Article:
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Maritime Academy of Nigeria has created marks of excellence- Master Mariners

…Share new formula for National Fleet, sea time negotiation for cadets

The Nigerian Association of Master Master Mariners (NAMM) says that the Maritime Academy of Nigeria (MAN) Oron, Akwa Ibom, has built foundation that qualifies it for global rating.

President of the NAMM, Captain Tajudeen Alao said in an interview that the latest multifunctional simulator acquired by the academy has shot it to global heights, considering that the facility is most modern and with highly competent trainers handling it.

Alao said that a delegation of master mariners and marine engineers had been in the academy last week for examination moderation and made judgements from what they saw on ground.

“All applications are in this simulator. We went round and took pictures at the Academy, and we are impressed as installation is still going on.

“The simulator has capacity to take 30 students and another 30 and it is multifunctional. You can do engine and bridge and the two can be synchronized.

“Of great importance is the fact that they have Indian instructors and there are Nigerians who have been working with them from the beginning there too. So, this gives assurance of completeness; having the facility and globally qualified instructors.”

Appreciating the Rector of the Academy, Commodore Emmanuel Effedua (Rtd) for the Will to start with what matters, Alao said “For me, the first hurdle was reducing the number of cadets, and this has been achieved. The Rector has put in so much energy and focus and has driven it completely.

“So, when we are bringing people out, we can manage them, because if we had 800 cadets, even if we have national carrier we cannot take all of them.

“It makes sense when you see the new Nautical Block, the Engineering Lab. It is in fact a rebuilt institution and I am very impressed with the Academy now.”

Speaking on a key issue of sea time for cadet training, Capt. Alao said cadets would have limited opportunities when they are put on coastal trade vessels, thereby making it necessary to negotiate for platforms on international trade.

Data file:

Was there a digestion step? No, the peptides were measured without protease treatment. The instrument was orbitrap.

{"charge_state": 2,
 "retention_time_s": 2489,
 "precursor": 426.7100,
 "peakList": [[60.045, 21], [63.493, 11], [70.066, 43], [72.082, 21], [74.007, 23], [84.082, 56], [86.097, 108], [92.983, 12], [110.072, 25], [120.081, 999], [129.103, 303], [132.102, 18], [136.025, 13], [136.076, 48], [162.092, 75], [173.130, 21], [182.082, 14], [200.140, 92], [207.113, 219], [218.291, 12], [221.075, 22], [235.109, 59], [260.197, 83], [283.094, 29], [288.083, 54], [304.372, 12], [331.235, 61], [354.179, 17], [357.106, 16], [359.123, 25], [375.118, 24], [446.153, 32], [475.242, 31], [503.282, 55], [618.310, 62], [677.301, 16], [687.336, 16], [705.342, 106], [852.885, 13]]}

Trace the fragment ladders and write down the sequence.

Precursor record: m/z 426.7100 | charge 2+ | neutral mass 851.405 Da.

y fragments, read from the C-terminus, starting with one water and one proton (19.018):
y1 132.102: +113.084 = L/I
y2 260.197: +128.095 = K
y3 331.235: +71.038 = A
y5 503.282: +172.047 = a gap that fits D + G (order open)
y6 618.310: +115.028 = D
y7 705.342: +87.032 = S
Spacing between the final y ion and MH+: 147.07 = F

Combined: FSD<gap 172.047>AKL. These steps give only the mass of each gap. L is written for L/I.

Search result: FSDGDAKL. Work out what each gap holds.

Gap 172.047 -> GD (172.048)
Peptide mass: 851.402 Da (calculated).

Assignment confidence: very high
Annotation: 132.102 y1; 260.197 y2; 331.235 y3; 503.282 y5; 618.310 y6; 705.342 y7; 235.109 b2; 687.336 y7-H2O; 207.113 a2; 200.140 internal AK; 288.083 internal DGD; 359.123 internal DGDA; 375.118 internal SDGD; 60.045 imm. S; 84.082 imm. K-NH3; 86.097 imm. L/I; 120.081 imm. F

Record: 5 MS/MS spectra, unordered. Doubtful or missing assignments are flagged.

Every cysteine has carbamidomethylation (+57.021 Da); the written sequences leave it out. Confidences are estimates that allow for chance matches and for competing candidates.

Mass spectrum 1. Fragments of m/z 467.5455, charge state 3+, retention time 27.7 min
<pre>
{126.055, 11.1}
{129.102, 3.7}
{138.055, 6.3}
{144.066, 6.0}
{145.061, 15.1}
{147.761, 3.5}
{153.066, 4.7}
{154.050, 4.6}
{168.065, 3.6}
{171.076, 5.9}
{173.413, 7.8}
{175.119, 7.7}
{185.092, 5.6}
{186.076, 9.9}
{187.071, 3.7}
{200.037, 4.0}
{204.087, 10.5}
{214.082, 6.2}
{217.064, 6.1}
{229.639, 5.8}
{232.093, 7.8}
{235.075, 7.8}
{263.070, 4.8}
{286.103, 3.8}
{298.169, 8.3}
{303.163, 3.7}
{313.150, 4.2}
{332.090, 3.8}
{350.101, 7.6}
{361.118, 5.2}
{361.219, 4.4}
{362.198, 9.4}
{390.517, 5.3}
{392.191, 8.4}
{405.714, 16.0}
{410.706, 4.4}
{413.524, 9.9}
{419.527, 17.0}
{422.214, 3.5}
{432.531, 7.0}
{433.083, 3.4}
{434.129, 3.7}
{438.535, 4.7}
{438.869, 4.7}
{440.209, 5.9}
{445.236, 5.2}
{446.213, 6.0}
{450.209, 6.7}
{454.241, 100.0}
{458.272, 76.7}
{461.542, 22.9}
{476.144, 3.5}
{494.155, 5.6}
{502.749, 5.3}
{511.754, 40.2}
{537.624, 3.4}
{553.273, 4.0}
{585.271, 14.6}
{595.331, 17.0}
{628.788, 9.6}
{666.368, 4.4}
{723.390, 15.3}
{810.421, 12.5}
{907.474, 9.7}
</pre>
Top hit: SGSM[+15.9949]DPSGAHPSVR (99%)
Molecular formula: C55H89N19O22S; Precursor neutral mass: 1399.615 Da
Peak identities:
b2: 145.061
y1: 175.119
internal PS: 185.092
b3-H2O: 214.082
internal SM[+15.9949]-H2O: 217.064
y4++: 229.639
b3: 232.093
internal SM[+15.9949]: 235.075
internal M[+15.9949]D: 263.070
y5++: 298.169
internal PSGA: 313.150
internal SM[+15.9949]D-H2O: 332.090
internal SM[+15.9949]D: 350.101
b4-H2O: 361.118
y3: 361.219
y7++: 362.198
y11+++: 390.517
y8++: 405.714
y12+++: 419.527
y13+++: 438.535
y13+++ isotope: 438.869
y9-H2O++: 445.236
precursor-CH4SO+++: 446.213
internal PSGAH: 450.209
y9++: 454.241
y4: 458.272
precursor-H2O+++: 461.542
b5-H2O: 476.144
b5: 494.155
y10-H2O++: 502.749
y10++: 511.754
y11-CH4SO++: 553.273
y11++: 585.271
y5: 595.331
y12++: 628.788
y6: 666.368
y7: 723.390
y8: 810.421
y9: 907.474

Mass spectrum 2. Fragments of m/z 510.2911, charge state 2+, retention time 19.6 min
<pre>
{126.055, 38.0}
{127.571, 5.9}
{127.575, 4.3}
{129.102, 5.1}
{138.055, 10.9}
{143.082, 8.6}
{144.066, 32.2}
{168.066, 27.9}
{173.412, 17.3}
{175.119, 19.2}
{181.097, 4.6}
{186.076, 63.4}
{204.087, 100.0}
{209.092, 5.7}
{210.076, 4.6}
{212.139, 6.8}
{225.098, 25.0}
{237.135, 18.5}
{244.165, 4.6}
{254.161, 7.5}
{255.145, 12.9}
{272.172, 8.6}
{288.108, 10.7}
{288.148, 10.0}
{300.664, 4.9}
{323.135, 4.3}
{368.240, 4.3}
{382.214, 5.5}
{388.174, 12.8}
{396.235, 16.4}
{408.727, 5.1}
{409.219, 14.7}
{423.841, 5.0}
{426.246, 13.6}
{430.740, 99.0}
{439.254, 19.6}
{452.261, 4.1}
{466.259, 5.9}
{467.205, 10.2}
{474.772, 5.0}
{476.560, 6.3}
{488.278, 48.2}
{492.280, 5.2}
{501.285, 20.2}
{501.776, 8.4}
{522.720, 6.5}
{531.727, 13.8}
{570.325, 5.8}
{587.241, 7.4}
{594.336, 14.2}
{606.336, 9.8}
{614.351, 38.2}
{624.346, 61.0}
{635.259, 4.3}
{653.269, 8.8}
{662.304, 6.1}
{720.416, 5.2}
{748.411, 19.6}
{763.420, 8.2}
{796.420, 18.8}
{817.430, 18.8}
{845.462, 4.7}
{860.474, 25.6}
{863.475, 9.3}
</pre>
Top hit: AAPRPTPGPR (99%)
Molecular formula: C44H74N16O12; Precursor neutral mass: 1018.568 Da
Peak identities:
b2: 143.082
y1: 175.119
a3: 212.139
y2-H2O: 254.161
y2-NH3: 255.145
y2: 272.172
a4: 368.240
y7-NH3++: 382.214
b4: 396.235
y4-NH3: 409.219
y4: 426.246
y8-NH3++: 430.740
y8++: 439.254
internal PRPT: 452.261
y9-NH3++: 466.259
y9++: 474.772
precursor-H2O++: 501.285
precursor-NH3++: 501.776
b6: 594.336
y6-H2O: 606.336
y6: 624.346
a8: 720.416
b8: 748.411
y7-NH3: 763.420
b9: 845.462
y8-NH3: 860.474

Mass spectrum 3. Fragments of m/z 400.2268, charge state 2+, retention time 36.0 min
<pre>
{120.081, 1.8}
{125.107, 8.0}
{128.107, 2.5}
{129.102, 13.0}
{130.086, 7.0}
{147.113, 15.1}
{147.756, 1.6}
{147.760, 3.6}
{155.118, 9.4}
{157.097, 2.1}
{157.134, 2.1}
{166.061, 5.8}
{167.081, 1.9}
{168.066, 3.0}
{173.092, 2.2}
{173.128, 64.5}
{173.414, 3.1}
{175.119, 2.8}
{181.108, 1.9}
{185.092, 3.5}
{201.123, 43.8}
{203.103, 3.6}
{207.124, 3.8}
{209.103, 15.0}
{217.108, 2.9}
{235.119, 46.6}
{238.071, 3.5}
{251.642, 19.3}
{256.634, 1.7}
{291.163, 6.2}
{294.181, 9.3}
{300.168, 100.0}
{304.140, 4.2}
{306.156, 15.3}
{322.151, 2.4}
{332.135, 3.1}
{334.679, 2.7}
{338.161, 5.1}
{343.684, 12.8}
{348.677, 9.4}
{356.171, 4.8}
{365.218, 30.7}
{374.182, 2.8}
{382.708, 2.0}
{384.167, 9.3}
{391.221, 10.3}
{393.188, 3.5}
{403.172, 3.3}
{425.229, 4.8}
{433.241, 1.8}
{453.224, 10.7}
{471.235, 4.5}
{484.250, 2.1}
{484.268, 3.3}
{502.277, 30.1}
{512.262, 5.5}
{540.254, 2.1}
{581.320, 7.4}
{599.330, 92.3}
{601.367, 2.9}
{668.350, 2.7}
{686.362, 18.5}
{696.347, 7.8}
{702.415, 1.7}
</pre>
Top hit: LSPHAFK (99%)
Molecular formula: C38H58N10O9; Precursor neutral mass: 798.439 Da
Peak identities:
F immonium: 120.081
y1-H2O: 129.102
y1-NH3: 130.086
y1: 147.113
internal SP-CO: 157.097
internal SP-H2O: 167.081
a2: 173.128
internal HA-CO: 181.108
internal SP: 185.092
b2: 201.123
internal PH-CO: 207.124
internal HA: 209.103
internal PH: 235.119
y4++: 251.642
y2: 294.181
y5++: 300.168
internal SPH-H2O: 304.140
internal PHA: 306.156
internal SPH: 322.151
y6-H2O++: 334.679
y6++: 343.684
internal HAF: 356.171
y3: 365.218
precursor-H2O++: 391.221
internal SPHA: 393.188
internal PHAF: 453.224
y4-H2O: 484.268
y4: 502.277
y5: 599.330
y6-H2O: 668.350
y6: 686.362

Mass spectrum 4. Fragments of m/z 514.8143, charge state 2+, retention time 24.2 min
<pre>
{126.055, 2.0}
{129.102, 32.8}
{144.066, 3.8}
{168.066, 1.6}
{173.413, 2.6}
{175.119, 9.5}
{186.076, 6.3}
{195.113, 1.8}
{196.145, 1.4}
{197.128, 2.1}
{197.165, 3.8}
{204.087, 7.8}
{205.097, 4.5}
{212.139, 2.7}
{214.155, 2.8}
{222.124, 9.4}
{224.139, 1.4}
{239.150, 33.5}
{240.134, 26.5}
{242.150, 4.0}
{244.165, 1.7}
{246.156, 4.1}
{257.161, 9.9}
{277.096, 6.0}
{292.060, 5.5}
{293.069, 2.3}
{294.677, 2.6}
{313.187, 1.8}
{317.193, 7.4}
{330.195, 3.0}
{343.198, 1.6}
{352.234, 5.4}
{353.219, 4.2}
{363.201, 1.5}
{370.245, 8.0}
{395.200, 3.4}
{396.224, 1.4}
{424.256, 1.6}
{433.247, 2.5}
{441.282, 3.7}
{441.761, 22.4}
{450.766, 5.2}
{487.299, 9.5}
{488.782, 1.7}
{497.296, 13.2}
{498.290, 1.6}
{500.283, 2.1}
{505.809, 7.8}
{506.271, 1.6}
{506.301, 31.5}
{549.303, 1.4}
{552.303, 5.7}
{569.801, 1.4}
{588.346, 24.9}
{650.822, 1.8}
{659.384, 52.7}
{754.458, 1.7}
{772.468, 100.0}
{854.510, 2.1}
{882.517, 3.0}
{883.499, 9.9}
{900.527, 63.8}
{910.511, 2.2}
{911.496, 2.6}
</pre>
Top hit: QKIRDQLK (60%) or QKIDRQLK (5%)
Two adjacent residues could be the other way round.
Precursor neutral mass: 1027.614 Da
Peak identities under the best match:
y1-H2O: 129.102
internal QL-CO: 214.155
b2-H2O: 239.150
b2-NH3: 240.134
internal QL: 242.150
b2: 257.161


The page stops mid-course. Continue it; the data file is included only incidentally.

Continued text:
“When we put the cadets on coastal trade, it is exposure. But we don’t want to limit their work scope to coastal, we want them on international trade. And getting the platform on international trade is the challenge, Vis-a- Vis the people being trained under NSDP programme outside Nigeria. But, with what we have on ground here, we have to stop outside training,” Alao said.

He proposed a workable formula for a national fleet to complement the foundation training that cadets are receiving at the academy, so that the nation does not jeopardize a sustainable approach to its manpower development for the maritime industry.

“They were trying to partner with PIL, but it has gone underground. You don’t do that. You start afresh; form a company, bring experienced people to charter ships to carry your cargo. You have to negotiate your cargo. From there, you go on to build ships to suit your purpose and go on to expand.

“When the British people started with us, they started with Iran, Kuwait and we grew up together. So, you have to start with chartering a ship, move to two, then building one and buy more.”

He drew attention lessons from the Covid-19 pandemic, which makes it ultimately important for a country as Nigeria to have her own national fleet, just in case ships have difficulties beyond what is being experienced.

Alao also recalled that “With the war in Liberia, we could not get the merchant navy support to carry ship there. They were looking at how to carry the Army and their foodstuff to ECOMOG and to bring them back. They were looking at coastal ships. For our country, we sure need a national fleet.”

He, however, thinks that negotiations with Iran, which has the Iranian Tankers and the Iranian Shipping Line and Kuwait with a large fleet, for sea time for cadets, could be a welcome idea.

According to the master mariners president, he had proposed that idea to the National Maritime Authority (NMA) in 1997/98 when he returned from Iran, but the NMA did not follow through with it. “That can be revisited,” Alao added.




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